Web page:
Skip navigation
40076 Visits Today

Car servicing likely to cost more

  • image

    Independent mechanics will now struggle to get the necessary data to help them compete with big car companies for maintenance work. Picture: Berrington Kerris Source: PerthNow

Local mechanics have just had another roller-door shut on them.

Motorists are almost certain to miss out on cheaper servicing after the Federal Government backed down on an overhaul of the technical maintenance data shared by car companies to independent workshops.

As modern cars are increasingly controlled by computers, they need expensive diagnostics equipment to do routine maintenance - which in many cases forces motorists to take their car to the dealership they bought it from.

Last year the Federal Government announced a review of the sharing of technology, given that modern vehicles will eventually come on to the market as used cars. But rather than force car makers to share more technical information, the Federal Government has deferred the issue for the car makers to sort it out among themselves.

"It’s like putting the fox in charge of the hen house; consumers are the ones who will be disadvantaged," said Andrew McKellar, the executive director of the Australian Automobile Association, which represents 7 million motorists.

"After more than a year the best recommendation they could come up with is that the car brands should decide amongst themselves who can access their information - it’s simply not good enough."

Assistant Treasurer David Bradbury today released the Commonwealth Consumer Affairs Advisory Council (CCAAC) final report, entitled ‘Sharing of repair information in the automotive industry’.

The advisory council found there was "a relatively low level of consumer detriment associated with the accessibility of repair information at this time".

The CCAAC says it urges "the industry to expedite current processes to develop an appropriate outcome in response to this issue and will continue to engage with the industry to support this".

"This is a weak report which recommends a weak response - the interests of consumers need to be recognised," said McKellar.

"Motorists deserve a level playing field when they have their car repaired and experience has shown that industry-led resolutions are not an efficient or effective means of addressing motorists concerns.

"The Government needs to acknowledge that motorists own and control the information and data relating to their vehicle, not the manufacturer."

James McCall, the chief executive of the NSW Motor Traders Association, which represents 5000 car dealers and repairers - both sides of the debate  - said: "I believe the report is fair and more than satisfactory. This is a commercial matter that needs to be settled between independent repairers, motor dealers and car manufacturers and no-one else should interfere."

Comments on this story

Displaying 3 of 5 comments

  • I can see it on both sides of the coin, but being an ex dealership technician I know how much the dealerships spend on diagnostic equipment alone.....a decent sized BMW dealer for example will spend around 120K plus on the electronic equipment alone + special tools, training the techs etc...a massive amount of outlay just to open the doors of the workshop....

    Navman of Sydney Posted on 28 December 2012 1:00pm
  • Manufacturers shouldnt have to share any info at all as they are the ones doing all the R&D so soneone like KMart/Ultratune/Whoever can take advantage of it,as an Ex Dealer Service manager it is wrong to suggest otherwise as its their Interlectural Property at stake.Dealership technicians are trained especially to look after you car/model,use them.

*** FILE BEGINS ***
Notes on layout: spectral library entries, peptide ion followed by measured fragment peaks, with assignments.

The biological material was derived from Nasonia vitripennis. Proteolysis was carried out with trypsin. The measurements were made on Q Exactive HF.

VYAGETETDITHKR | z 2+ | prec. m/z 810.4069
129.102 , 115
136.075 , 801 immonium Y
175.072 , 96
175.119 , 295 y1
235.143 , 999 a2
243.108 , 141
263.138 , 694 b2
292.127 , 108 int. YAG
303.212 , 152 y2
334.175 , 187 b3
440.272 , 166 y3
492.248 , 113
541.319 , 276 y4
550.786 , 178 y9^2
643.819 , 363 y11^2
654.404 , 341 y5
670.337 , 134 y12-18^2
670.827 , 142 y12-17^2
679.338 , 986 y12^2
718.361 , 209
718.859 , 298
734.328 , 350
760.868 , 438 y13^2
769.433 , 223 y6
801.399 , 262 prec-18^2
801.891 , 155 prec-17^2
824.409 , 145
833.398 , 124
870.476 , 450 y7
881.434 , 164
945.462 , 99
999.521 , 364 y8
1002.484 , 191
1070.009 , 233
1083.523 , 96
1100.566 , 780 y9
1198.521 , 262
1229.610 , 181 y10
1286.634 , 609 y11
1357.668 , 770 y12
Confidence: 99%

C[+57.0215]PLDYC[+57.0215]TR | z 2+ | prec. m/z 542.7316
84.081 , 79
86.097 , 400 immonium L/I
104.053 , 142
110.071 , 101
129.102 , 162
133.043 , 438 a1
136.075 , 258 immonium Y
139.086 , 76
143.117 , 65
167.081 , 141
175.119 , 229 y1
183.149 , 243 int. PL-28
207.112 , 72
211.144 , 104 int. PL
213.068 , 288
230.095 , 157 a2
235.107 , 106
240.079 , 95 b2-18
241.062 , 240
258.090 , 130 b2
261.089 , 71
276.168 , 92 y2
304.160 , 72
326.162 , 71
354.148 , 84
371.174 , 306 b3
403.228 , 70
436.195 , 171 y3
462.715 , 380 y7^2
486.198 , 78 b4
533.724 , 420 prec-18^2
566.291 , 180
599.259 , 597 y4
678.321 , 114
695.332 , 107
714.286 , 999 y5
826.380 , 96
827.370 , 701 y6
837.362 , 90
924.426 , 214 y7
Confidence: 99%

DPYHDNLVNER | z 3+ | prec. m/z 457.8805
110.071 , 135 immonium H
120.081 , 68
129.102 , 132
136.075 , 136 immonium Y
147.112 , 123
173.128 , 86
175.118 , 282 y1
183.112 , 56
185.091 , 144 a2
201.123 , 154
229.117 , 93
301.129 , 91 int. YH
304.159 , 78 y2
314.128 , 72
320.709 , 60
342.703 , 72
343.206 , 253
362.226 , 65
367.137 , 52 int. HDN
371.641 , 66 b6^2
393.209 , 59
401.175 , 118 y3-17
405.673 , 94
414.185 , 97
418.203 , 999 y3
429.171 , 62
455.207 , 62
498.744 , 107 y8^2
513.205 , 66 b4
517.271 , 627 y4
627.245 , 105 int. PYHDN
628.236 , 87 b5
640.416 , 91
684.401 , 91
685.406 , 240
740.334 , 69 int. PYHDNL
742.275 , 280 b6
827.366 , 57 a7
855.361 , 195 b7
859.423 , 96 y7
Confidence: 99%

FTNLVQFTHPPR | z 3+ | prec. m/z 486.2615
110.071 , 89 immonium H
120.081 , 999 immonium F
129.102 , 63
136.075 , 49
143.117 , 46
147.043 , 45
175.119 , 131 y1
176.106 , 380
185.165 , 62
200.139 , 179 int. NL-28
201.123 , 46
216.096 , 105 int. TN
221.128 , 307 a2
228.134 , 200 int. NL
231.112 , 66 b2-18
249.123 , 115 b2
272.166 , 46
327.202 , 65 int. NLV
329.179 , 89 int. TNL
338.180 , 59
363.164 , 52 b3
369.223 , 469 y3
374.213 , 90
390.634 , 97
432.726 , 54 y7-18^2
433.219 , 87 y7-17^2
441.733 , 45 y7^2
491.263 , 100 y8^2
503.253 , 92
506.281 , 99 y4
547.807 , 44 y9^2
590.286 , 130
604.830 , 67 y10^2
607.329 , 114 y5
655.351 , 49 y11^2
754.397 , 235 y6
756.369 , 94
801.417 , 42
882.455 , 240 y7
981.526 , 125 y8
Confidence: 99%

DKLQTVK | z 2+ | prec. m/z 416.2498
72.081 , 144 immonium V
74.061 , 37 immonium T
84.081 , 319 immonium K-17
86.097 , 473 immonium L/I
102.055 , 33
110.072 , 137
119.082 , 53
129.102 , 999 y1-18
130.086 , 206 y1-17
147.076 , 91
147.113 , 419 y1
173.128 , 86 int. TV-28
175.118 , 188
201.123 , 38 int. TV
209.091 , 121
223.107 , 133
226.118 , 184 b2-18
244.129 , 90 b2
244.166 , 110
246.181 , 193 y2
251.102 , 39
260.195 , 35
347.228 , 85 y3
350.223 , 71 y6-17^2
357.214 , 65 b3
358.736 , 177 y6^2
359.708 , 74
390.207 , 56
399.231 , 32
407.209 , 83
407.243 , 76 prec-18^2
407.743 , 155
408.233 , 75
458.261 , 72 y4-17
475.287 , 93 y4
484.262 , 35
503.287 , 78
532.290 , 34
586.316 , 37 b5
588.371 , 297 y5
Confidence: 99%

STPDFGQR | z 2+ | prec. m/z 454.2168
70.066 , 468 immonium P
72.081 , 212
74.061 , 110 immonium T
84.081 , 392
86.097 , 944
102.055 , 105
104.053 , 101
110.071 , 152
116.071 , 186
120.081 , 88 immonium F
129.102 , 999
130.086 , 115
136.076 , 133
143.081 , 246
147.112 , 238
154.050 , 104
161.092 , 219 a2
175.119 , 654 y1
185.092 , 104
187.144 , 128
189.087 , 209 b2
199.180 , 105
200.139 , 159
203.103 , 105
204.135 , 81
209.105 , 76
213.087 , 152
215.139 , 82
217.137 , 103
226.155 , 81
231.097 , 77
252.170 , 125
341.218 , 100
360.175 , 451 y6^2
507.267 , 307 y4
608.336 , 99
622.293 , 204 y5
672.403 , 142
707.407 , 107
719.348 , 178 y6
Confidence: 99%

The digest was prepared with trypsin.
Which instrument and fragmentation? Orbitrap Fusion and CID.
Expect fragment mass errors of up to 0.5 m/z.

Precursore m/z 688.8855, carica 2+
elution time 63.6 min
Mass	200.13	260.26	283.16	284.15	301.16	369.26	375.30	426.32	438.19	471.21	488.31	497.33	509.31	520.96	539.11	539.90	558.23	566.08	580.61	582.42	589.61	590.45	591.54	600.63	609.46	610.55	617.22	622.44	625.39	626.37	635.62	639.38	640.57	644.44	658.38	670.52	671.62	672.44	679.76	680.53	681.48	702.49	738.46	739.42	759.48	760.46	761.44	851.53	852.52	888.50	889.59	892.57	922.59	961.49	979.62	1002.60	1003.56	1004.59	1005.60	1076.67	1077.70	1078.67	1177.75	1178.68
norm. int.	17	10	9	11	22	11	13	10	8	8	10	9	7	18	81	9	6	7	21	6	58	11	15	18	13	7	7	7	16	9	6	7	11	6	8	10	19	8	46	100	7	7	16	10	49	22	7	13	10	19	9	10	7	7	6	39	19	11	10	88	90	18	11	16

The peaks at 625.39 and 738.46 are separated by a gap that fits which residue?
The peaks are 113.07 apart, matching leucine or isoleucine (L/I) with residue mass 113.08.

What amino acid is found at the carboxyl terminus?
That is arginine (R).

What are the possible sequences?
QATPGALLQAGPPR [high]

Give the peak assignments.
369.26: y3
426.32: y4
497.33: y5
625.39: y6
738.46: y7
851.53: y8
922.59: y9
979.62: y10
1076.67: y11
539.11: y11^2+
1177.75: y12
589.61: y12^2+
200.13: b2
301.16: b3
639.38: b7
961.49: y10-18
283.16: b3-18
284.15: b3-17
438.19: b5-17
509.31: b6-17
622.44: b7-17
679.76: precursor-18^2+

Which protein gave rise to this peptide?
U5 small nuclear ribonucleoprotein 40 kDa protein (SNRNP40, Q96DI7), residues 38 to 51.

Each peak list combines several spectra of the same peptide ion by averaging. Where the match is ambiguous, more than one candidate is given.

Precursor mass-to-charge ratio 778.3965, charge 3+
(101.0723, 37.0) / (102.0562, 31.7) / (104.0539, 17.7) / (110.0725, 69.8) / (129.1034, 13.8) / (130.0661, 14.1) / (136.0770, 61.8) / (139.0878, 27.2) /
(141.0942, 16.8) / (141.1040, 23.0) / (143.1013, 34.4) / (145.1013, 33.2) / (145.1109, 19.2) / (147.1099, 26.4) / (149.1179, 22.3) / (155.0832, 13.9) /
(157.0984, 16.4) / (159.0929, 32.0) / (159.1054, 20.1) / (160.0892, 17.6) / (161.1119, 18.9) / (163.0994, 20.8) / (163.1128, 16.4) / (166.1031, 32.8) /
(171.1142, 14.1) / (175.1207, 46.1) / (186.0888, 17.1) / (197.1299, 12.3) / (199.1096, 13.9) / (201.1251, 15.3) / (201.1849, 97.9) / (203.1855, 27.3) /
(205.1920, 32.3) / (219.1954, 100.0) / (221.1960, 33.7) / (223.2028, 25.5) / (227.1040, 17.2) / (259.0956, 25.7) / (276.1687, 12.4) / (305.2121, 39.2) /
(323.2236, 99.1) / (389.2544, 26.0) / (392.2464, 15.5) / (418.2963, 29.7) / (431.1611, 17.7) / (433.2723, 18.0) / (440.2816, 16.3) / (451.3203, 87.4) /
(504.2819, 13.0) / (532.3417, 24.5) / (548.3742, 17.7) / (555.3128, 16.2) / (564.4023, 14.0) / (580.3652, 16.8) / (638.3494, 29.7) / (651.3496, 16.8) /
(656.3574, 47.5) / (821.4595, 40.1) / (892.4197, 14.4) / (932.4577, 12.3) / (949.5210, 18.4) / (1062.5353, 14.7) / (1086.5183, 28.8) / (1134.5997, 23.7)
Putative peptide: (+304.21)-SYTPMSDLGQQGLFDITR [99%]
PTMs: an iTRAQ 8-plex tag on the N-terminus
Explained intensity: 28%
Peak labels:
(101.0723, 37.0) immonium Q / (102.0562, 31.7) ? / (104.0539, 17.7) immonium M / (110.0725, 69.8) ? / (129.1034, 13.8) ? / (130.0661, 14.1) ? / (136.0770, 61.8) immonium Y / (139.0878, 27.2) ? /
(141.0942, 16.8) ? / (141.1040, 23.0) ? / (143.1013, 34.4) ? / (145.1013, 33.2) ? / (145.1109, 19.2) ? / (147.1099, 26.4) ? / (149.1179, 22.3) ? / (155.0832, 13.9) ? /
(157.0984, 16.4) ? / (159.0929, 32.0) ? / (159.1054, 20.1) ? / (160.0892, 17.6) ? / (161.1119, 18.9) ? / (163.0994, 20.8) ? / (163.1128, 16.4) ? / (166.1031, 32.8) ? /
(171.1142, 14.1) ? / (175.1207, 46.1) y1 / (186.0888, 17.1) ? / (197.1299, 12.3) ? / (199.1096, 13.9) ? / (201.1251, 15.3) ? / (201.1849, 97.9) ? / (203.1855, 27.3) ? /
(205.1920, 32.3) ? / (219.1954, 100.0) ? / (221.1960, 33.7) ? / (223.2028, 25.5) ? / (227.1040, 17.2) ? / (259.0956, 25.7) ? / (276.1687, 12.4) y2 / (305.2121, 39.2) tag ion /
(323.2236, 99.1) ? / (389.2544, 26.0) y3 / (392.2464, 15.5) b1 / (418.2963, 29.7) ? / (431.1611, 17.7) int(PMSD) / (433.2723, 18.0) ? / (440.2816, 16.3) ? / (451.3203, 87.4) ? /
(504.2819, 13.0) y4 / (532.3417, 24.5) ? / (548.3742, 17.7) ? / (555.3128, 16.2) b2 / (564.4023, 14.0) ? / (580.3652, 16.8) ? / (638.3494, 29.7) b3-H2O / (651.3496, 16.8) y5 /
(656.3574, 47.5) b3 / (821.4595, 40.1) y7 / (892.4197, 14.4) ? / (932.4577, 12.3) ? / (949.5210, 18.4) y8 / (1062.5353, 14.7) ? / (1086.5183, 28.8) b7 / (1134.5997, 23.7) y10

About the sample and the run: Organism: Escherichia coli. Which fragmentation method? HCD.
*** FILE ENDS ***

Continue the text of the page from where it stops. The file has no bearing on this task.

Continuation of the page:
Darkie McMillan of Southwest Coast of WA Posted on 27 December 2012 10:59am
  • It is not surprising, car dealers profits are at risk when people take their cars to independent workshops. Car dealers don't make much money when they sell cars, it has become very competitive. The only place they make money now is in finance, servicing and spare parts. Some manufacturers have introduced fixed servicing, the European brands are very slow to join the party. I refuse to buy a new car now that does not include fixed servicing costs, so people have a choice vote with your pockets!

    Lou of Melbourne Posted on 27 December 2012 8:39am
  • Another gutless decision! And the Labour Party do not have exclusive rights to this either. Other countries have had Lemon Laws for years, Other countries have had laws forcing the sharing of information on vehicle repair for years. This is all political parties in Australia, even the Greens seem to have similar views that result in doing nothing. My repair bill for one of my European Cars dropped by 50% when I went to an independent repairer.

    Peter of Brisbin of Australia Posted on 24 December 2012 1:15pm
  • This is so disappointing to hear. I have had my cars serviced by my local Ultratune garage for years because I trust them to help me and won't rip me off. Dealers are only interested in getting the max out of me. A recent example of this is when my WRX could not be started and when I rang the Subaru dealer in Adelaide they told me to get a tow truck to take the car to their yard and they'll check first what the problem is. They quoted me $75 just for initial diagnostic. My Ultratune mechanic fixed it up within less than half an hour and charged me nothing for it. One thing for sure I'll never want to have anything to do with that dealership and I'll tell my family and friends not to deal with them.

    johnno of SA Posted on 22 December 2012 12:52pm
Read all 5 comments

Add your comment on this story

Indicates required

We welcome your comments on this story. Comments are submitted for possible publication on the condition that they may be edited. Please provide your full name. We also require a working email address - not for publication, but for verification. The location field is optional.